Despite some initial misunderstandings with General Marshall, Moore was highly regarded by his fellow officers, who several times recommended that he be promoted to brigadier general. On September 16th, 1862, they sent a letter to President Davis recommending his advancement. Their sector was in need of another general, they said, and Col. Moore had the strongest claim to the position, being the senior colonel. They mentioned his gallant conduct at Middle Creek and praised him in other ways.
One indication of Moore’s Virginia and southern patriotism is the fact that he and all four of his sons saw action in the Confederate Army. His oldest son, Algernon Sidney Moore, enlisted with the Wythe Grays 4th Virginia Infantry, and then transferred to serve as Adjutant of his father’s 29th Virginia Infantry until April, 1862, when he died of camp disease. Another son, William Orville Moore, began the war as a lieutenant in the 45th Virginia, but also transferred into the 29th Virginia. Algernon and William enlisted early, and were probably motivated by John Brown’s raid on Harper’s Ferry. “Wythe Grays” were noted for this, and at the start of the war they were numbered among the Confederacy’s best-trained infantry.
Following his father’s resignation in March, 1863, William left the 29th Infantry to become Captain of Company G of the 22nd Virginia Cavalry. The unit was subsequently assigned to McCausland’s brigade of Gen. Jubal Early’s Army of The Shenandoah Valley. William participated in almost all of the 22nd Cavalry’s campaigns from August 1863 until April 1865. He saw action in thirty-seven battles, and during the last year of the war served as an acting colonel of the 22nd Virginia Cavalry.
A third son, Dr. Robert Emmett Moore, began the war as Assistant Surgeon of the 29th Virginia and finished the war as Post Surgeon of the Wytheville Camp. When Alfred returned to Locust Hill in 1863, his fourth son, Robert’s twin, Jacob Melvin Moore, went off to join his brother William as a Lieutenant in the 22nd Cavalry. They remained with Lee’s Army until its surrender at Appomattox Court House on April 9th, 1865. Following that event, both men rode back to Wythe County, managing to keep their Company G battle flag out of Union hands. Years later, many veterans of the company would be buried with the flag draped across their coffins. William and Robert are both buried in East End Cemetery in Wytheville, while Jacob is buried in Denver, Colorado, where he migrated with his family in the 1870’s.
At the start of the war, according to the 1860 U. S. Census, Moore’s real estate property was valued at $15,000 and his personal estate property at $8,000. His fifteen slaves, ranging in age from five to sixty, along with three slave houses, made up the bulk of his personal estate. The same census shows that Eliza Kent, Alfred’s spinster sister-in-law, owned thirty-five slaves. This made her an even larger property owner than Alfred. It is probable that Alfred and Eliza employed their slaves jointly as field hands to work the 2,347-acre farm.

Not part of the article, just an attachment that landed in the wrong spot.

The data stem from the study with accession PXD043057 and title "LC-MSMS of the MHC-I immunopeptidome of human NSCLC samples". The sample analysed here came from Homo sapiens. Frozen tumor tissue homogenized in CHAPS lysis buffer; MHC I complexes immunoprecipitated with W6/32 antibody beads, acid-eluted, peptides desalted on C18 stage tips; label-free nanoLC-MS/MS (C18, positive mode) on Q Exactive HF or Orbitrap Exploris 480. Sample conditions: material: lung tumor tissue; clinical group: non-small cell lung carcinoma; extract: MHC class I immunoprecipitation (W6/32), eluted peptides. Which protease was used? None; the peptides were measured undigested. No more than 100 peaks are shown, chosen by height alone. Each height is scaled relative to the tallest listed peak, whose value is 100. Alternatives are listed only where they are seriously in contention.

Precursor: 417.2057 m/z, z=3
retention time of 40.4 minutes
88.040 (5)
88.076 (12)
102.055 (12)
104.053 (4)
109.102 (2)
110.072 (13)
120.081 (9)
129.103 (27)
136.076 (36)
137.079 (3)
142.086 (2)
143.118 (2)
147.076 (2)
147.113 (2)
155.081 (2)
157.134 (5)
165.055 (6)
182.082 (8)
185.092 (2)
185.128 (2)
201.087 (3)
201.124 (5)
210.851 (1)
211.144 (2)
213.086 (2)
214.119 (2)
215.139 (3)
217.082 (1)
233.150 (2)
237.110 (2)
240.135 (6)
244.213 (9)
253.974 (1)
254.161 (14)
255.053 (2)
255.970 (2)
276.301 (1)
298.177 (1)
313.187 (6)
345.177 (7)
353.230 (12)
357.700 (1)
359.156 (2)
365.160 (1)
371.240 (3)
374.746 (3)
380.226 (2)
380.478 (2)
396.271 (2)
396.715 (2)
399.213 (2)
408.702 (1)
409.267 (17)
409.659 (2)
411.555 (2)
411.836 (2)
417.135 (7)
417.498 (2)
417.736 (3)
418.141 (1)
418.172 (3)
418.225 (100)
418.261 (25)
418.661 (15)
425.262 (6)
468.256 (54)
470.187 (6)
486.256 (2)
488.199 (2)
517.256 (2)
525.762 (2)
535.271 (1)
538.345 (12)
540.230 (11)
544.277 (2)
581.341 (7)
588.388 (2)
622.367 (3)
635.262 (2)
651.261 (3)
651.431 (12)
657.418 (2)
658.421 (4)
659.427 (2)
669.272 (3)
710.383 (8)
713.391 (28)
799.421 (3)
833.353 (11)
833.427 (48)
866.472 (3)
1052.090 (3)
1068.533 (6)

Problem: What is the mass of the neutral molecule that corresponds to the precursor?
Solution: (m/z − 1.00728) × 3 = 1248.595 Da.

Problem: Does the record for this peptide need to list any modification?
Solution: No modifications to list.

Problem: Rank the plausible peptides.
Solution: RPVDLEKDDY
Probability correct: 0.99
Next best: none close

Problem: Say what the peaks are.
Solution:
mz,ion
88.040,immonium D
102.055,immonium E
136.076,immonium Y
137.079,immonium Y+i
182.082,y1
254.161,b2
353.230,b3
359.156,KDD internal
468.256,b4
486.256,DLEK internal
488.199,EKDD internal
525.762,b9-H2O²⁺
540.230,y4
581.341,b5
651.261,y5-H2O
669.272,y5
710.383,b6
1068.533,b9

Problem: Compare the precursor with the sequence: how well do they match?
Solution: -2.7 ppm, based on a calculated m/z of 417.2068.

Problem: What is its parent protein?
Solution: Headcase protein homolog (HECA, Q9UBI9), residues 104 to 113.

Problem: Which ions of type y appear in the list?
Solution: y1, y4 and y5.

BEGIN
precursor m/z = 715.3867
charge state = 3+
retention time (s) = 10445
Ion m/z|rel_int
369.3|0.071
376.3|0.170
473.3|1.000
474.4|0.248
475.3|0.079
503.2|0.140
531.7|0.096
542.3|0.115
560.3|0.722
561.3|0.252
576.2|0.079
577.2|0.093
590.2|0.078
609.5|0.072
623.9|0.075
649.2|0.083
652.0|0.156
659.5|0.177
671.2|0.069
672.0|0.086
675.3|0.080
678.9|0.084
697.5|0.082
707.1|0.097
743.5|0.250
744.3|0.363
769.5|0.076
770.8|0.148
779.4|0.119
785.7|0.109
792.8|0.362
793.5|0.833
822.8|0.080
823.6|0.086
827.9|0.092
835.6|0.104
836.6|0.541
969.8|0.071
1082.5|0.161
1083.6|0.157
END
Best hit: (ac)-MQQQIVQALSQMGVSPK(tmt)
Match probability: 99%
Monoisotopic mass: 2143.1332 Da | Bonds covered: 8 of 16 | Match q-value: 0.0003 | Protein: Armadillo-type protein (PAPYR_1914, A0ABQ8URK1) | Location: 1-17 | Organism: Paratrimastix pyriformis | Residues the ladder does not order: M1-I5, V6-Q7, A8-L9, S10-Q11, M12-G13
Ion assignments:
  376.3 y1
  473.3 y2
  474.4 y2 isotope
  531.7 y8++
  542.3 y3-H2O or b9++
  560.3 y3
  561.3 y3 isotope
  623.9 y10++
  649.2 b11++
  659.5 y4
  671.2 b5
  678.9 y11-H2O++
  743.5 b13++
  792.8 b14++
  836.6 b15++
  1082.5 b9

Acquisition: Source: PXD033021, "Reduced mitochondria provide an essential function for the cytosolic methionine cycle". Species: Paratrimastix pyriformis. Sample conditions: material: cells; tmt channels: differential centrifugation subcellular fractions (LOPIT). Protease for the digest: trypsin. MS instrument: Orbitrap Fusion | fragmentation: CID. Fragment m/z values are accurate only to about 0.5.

As indicated by a date inscribed at the top of one of the chimneys, A.C Moore probably built the present house in 1850. Almost certainly there was not an architect employed, and there is no known information about a building contractor. A local builder probably supervised the slave labor used to build the Moore house.
The bricks came from the red-clay found near the house, and the lumber from the surrounding woodland. The pattern of brick is an American bond of four courses of stretchers between courses of headers. As far as can be told, only hardwoods were used in the house. The interior flooring is oak, while the door frames, window frames, and shouldered lintels are of yellow locust .
SELLING LOCUST HILL
In 1868, with his five surviving children all grown and married, he remarried to a widow, Susan E. Nuckolls-Wellington, and they lived in town until he died in 1890. His son, William Orville, worked and occupied the Locust Hill farm from 1865 until 1890. Moore may have never technically owned the farm, since Nancy and Eliza had inherited it. Following Eliza’s death in 1863, the estate was ultimately divided among Alfred and Nancy’s five surviving children.
When the war ended, like so many other Virginians, Colonel Moore and his family began a new war, a war to survive the economic and political evils the war had brought in its train. Like many other Confederate families, they lost much of their property during the conflict, and they were ultimately forced to sell their farm and their lovely Locust Hill residence in order to survive.
When he died in 1890, Moore had lived 85 years, and like most people, had been less a shaper of events than one who was shaped by them. Still, he repeatedly answered his community’s call for leadership and served in many distinguished capacities during his long life. He was an early member of St. John’s Episcopal Church in Wytheville, and much of his family was baptized, married, and memorialized there as late as the 1950’s. He and his first wife, Ann Frances “Nancy” Kent, are buried side by side in the McGavock-Kent Cemetery near Ft. Chiswell, Virginia, next to their children Algernon and Ann “Izy” Elizabeth .